“Playing Custer means a couple of things — playing Custer, like these guys who are re-enactors, and also playing Custer is like when you play somebody. You make a fool of them or get over on them in some fashion,” Duff said. “I wanted people to try to use Custer for their own purposes like Buffalo Bill later on, but I also wanted to show that even Custer himself was playing a role. And he was playing a role. He was very theatrical — very dramatic.”

Duff said that Custer, himself, was actually fighting two battles — the Battle of Little Bighorn and a political battle in Washington. Custer was considering a bid for presidency, and sought a bold and dramatic victory to secure it.

“The Convention of Democrats was being held in Washington, D.C., later that summer. Custer thought that if he went in there and whipped the Sioux and Cheyenne and got back there quick enough that he would have a good chance to be nominated for president,” Duff said.

Although much of the novel takes place in the Great Plains, it does include characters that are from East Texas, where Duff spent parts of his childhood in Livingston. In the novel, the character Mirabeau Lamar Sylestine is a re-enactor from the Alabama-Coushatta Tribe of Texas. Duff said the memories and times he shared with members of the Alabama-Coushatta Tribe inspired the character of Sylestine, which is, in fact, a popular surname among tribe members.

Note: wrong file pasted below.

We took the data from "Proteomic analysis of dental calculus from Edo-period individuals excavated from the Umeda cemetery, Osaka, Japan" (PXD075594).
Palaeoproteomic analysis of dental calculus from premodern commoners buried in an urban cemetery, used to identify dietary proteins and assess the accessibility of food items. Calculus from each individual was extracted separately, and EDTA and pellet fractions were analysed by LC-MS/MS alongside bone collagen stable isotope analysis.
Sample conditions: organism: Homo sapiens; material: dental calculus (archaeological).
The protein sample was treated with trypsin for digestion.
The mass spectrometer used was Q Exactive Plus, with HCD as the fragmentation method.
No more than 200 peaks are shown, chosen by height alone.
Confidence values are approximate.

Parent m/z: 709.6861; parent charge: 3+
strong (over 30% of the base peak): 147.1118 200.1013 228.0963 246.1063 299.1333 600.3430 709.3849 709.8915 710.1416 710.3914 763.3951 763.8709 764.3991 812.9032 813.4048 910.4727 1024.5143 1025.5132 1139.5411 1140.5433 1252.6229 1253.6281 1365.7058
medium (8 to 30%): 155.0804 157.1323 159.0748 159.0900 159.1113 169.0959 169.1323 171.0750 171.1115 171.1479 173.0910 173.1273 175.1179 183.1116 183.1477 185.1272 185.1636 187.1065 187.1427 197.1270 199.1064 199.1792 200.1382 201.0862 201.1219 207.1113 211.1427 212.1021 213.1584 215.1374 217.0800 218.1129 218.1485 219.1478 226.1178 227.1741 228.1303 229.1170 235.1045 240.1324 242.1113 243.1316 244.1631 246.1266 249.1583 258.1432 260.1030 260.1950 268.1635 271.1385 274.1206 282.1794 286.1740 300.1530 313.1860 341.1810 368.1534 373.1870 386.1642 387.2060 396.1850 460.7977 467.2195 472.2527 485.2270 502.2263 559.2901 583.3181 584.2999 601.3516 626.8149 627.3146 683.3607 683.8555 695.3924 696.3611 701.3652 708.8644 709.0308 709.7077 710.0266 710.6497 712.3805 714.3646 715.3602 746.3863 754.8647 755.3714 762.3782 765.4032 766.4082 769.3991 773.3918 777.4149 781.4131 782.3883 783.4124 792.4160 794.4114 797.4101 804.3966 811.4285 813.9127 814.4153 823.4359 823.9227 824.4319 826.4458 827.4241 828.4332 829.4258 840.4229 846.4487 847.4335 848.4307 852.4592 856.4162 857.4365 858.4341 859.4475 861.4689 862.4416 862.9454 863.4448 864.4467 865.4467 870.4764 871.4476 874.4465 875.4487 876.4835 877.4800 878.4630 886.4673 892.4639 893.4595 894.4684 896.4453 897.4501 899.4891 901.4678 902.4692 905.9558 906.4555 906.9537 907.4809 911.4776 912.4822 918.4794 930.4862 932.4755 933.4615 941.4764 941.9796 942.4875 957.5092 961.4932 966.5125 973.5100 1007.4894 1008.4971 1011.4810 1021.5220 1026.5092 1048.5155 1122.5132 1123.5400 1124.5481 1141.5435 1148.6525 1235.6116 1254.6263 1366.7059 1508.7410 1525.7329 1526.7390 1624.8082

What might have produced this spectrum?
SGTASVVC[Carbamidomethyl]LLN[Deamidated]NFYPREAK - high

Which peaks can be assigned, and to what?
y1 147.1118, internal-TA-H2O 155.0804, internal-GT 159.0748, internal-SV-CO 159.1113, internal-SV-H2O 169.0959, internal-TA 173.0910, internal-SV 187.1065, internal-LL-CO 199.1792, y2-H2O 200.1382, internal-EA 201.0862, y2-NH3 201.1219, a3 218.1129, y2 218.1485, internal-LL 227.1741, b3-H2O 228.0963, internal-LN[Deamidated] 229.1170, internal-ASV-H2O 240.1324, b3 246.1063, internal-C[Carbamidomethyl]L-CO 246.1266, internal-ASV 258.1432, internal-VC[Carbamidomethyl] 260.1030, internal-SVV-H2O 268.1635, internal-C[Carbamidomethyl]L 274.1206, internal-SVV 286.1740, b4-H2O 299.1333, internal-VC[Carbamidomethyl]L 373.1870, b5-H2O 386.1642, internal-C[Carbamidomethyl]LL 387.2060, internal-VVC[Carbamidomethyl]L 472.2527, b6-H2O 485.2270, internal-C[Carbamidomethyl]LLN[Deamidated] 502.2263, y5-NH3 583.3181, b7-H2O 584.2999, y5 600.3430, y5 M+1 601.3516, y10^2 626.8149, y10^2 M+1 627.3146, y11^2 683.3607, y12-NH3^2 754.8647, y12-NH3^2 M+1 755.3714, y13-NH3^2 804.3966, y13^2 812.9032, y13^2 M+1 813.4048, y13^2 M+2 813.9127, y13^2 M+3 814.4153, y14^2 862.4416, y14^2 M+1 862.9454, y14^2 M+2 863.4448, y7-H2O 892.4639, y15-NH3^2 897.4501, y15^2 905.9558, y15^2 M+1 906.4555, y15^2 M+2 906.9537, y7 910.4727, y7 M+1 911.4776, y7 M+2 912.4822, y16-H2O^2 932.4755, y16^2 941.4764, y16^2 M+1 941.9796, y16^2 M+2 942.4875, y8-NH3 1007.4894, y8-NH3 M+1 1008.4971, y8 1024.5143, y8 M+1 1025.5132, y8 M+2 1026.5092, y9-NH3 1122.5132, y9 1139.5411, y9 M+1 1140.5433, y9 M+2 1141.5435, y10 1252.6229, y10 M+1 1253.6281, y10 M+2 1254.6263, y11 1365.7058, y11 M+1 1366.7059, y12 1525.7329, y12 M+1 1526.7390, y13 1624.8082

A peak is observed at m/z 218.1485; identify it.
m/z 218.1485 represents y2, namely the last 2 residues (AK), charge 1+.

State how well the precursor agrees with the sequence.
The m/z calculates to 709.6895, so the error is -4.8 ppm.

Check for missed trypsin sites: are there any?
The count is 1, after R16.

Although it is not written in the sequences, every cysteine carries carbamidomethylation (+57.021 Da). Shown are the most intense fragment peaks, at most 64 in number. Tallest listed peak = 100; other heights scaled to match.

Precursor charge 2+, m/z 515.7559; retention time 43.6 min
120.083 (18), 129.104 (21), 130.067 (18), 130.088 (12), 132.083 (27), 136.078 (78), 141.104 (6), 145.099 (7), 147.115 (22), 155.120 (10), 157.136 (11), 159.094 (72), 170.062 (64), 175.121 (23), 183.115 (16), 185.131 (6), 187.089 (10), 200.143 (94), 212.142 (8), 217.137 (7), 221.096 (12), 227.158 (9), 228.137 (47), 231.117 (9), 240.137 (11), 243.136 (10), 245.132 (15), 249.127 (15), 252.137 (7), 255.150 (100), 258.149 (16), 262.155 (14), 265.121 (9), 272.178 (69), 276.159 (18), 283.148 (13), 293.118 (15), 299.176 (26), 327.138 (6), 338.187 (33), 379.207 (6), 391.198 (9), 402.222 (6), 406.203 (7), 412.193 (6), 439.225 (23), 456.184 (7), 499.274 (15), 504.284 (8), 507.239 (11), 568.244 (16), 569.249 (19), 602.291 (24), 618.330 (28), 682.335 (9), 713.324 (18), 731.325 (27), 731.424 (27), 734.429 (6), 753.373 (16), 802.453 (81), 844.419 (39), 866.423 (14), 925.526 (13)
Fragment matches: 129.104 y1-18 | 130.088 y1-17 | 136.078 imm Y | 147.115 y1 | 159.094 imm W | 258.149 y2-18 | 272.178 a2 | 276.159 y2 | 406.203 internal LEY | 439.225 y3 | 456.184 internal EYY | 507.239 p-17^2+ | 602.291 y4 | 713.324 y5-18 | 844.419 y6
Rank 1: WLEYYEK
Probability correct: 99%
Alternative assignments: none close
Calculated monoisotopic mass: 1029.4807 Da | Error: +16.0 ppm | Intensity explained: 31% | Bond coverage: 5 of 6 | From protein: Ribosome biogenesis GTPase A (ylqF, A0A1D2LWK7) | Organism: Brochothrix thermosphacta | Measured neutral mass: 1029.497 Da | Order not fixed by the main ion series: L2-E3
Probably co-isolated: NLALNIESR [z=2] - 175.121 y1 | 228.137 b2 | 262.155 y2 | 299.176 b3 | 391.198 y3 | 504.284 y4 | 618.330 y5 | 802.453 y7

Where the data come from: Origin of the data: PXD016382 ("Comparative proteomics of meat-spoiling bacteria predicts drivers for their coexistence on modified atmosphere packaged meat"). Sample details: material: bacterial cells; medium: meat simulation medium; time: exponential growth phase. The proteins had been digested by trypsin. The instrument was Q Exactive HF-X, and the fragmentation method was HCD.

“I lived very near the reservation,” Duff said. “It was probably about three miles from where I lived. I played basketball with some of the (Alabama-Coushatta) boys my age.” The character of Mirabeau experiences inner conflict with his Native American roots, Duff said.